On September 26, 2006, the Japan Foundation Center for Global
Partnership and the Maureen and Mike Mansfield Foundation
co-sponsored a symposium in Tokyo
entitled “Industrial Strategy and Global Competitiveness in Japan
and the U.S.
This symposium featured two Abe Fellows and two Mansfield Fellows:
Dr. Takahiro Fujimoto (1995 Abe Fellow), Professor, Department
of Economics, University of Tokyo; Dr. Kathryn Ibata-Arens (2004
Abe Fellow), Professor, Department of Political Science, DePaul
University; Mr. Keith Krulak (2001-2003 Mansfield Fellow), U.S.
Department of Treasury; and Mr. Christopher Winship (2003-2005
Mansfield Fellow), U.S. Department of Treasury. Dr. Masaru Yoshitomi,
President and Chief Research Officer, Research Institute of Economy,
Trade and Industry, served as moderator. Mr. Masaaki Sato (Journalist,
Nikkei BP “REAL SIMPLE” Publisher) gave a presentation
at the beginning of the panel discussion.
"Non-traditional Security: Transforming the Japan-U.S. Alliance"
July 19, 2005.
Symposium in Tokyo, co-sponsored with with the Japan
Foundation Center for Global Partnership (CGP) and featuring
alumni of the Mansfield and Abe Fellowship Programs.
Introduction Speech (By Hideya Taida)
The Japan Foundation Center for Global Partnership and the Maureen
and Mike Mansfield Foundation respectively implement the Abe and
Mansfield Fellowships, personnel development programs that contribute
to the enhancement of U.S.-Japan relations.
Together, the Center and the Foundation organized this public
symposium, "Non-traditional Security: The Transformation of
Cooperation between the United States and Japan.”
Concurrent with the end of the Cold War, prior conceptions of
national security began to undergo transformation. Since the
progression of globalization and the information revolution have
significantly widened the area currently coming under national
security. In these new circumstances, a diverse range of criminal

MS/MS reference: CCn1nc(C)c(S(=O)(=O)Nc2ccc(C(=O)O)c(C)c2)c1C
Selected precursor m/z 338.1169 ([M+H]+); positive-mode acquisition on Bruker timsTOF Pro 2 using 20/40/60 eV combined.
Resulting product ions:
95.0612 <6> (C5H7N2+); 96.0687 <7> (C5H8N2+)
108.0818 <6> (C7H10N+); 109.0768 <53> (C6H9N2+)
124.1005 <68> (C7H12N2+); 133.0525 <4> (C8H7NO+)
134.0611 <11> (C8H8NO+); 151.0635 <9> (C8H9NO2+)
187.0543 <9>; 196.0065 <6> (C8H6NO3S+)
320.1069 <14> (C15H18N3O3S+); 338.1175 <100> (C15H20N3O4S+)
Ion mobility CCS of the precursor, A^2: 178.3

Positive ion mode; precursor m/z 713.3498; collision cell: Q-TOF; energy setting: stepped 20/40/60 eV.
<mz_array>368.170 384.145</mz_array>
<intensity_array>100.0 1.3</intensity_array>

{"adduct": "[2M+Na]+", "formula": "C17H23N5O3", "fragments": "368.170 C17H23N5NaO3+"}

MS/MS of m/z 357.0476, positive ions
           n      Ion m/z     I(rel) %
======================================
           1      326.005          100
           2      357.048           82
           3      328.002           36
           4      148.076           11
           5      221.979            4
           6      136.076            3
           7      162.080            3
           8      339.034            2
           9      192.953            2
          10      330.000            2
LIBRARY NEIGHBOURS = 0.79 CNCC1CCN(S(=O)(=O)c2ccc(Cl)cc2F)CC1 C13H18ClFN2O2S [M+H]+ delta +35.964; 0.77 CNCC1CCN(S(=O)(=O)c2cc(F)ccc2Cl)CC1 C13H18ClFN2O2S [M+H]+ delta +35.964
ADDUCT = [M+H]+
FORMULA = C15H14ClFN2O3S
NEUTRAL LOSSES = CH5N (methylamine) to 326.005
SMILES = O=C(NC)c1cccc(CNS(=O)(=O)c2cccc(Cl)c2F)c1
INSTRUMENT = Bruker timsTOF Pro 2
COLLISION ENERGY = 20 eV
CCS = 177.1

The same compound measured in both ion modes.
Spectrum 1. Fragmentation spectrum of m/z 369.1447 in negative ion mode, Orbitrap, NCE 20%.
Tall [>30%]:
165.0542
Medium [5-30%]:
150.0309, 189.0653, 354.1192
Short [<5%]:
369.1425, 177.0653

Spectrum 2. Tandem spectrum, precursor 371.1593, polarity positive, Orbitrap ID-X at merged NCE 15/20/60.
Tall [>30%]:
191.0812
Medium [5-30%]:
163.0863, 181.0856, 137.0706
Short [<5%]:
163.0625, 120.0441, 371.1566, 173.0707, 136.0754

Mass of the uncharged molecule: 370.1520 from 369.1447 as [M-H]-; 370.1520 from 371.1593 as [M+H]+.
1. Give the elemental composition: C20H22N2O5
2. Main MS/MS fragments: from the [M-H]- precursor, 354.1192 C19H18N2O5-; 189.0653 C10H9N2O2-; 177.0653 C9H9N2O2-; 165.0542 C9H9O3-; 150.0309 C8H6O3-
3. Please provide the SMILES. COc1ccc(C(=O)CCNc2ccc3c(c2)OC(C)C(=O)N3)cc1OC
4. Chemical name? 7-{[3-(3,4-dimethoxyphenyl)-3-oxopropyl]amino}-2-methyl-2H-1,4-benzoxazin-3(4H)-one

acts, including terrorism and piracy, population issues and environmental
destruction have emerged as new threats. At today's symposium,
Japanese Abe fellows and U.S. Mansfield fellows debated, from
both theoretical and practical perspectives, how Japan and
States should implement joint initiatives and cooperation in
order to clarify the nature of these new threats and develop
security policies for countering them, as well as to enhance
security in the Asia-Pacific region and support the reconstruction
states. Around 120 people participated in the symposium including
researchers, officials working in diplomacy and defense, journalists
and other representatives of the media, students and members
of the general public. This document summarizes the content
The symposium began with an address by honored guest Yoshimasa
Hayashi, a member of Japan's House of Councilors (chairman of the
diplomacy and defense committee). Mr. Hayashi spoke in detail about
the importance of Japan-U.S. intellectual exchange on policymaking,
including national security, in addition to the necessity for mutual
understanding between Japanese and U.S. policymakers, including
practitioners and researchers. In his address, Mr. Hayashi also
told attendees about his experiences working as an intern for the
late U.S. Senator William V. Roth, Jr., when he was involved in
the legislative process leading to the establishment of the Mansfield
Mr. Hayashi was followed by rapporteur Colonel Koichiro Bansho,
former Chief of the Public Affairs Office, Ground Staff Office